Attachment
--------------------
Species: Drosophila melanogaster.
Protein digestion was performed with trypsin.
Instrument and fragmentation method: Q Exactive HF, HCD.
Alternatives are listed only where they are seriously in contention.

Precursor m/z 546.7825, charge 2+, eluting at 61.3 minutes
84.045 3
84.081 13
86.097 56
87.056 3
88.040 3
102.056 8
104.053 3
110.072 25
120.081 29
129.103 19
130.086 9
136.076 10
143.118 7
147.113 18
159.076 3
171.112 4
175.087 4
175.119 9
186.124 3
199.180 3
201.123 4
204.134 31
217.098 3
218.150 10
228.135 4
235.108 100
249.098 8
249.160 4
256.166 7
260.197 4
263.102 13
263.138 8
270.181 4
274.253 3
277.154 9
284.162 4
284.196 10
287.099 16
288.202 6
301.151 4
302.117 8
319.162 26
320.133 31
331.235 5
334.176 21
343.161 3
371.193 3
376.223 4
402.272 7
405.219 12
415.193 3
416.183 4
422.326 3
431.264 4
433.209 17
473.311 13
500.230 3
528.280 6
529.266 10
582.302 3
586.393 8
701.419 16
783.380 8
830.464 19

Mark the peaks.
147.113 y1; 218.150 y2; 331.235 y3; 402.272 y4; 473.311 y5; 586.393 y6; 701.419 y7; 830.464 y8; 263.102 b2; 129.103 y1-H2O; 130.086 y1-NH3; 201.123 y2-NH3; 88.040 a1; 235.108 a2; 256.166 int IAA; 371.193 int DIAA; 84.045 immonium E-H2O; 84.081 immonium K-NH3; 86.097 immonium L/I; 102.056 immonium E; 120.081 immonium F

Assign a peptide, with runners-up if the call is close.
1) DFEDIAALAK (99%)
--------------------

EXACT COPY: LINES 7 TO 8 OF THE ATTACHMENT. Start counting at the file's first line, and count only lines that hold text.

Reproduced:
84.081 13
86.097 56